Association tendency and preference for heterospecifics in an invasive species

in Behaviour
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Animals gain benefits by forming groups with phenotypically and behaviourally similar individuals. The most common groups are homogenous, composed by conspecifics, although in some cases associations of similar organisms of different species have been reported when individuals benefit from it. In this study, we tested the prediction that the Trinidadian guppy, Poecilia reticulata, a fish that has successfully invaded at least 70 countries, will shoal with heterospecifics. We measured shoaling tendency and shoal companion preference in wild-caught female guppies when they encounter two heterospecific species: the native Poecilia picta and the non-native Poecilia sphenops, a poeciliid recently introduced in Trinidad. Our results show that guppies have a higher tendency to shoal with conspecifics; if the alternative is be alone, they readily shoal with both species even when they have had no previous experience with other poeciliids. Individuals in these associations could benefit from safety in numbers along with other advantages of group living. This predisposition to associate with other species that share similar ecological conditions could explain the guppy’s success as invasive species as it enables them to increase their shoal size during the first stages of invasion and thus avoid Allee effects.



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  • Diagram of the tank set up. For the shoaling tendency trials, one of the bottles remained empty and for the shoaling preference part each bottle contained a shoal. Time spent shoaling was recorded whenever the fish was within one body length of the bottle containing a shoal.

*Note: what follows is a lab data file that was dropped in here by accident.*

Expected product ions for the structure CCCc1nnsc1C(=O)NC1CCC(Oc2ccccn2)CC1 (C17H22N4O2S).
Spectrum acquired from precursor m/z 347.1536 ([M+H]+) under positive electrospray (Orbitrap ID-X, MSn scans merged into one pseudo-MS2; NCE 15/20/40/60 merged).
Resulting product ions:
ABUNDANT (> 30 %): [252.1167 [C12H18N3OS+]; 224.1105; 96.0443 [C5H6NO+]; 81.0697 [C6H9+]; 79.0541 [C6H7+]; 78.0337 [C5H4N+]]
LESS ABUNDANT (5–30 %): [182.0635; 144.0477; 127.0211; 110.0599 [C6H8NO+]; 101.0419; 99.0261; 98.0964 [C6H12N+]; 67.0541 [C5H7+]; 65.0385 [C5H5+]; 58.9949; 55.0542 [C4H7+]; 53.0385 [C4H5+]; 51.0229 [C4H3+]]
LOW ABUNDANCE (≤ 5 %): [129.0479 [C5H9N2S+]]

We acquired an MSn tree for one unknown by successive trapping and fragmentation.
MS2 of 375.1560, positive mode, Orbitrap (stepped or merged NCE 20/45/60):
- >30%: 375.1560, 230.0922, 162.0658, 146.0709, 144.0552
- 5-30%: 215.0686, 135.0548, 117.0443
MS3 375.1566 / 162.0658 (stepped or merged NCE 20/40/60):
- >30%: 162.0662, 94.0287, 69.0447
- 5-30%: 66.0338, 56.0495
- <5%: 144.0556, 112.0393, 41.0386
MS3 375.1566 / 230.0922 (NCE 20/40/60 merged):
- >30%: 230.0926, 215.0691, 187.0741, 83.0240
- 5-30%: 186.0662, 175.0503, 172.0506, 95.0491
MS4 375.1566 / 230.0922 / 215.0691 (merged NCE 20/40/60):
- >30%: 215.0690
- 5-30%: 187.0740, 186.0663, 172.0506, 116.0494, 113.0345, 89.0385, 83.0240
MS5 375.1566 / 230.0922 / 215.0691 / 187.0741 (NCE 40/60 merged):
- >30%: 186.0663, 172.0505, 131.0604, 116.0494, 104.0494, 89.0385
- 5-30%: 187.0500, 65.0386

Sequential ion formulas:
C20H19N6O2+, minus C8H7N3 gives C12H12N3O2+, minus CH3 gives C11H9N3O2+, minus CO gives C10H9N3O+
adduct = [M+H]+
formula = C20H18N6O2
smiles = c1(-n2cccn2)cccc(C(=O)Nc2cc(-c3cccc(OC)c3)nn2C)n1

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  • Shoaling tendency. White bars represent the time (out of a possible maximum of 600 s) focals from Acono (where guppies were the only poeciliid present), Charlieville (where guppies coexist with P. picta) or Maraval (where guppies coexist with P. sphenops) spent with P. reticulata shoals, light grey is for P. picta shoals and dark grey for P. sphenops shoals. Dotted line shows the expected time of association if randomly swimming (30 s). Horizontal lines in the bars represent the median and boxes the 50% of the data values.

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  • Preference between conspecifics and heterospecifics. Vertical axis shows the difference in time spent with one over an other shoal. Positive numbers show preference for conspecifics and negative numbers show preference for heterospecifics. White bars represent the difference in time between P. reticulata and P. picta, grey bars represent the difference between P. reticulata and P. sphenops. Horizontal lines in the bars represent the median and boxes the 50% of data values. Guppies from Acono had no preference between conspecifics and heterospecifics (one-way t-test, t13>1.51, p>0.13); guppies from Charlieville (where they coexist with P. picta) had no preference between P. picta and conspecifics (one-way t-test, t13=1.586, p=0.137) but preferred conspecifics over P. sphenops (one-way t-test, t13=2.62, p=0.021), and focals from Maraval (where they coexist with P. sphenops) showed no preference between P. sphenops and conspecifics (one-way t-test, t13=2.11, p=0.054) but preferred conspecifics over P. picta (one-way t-test, t13=2.88, p=0.013).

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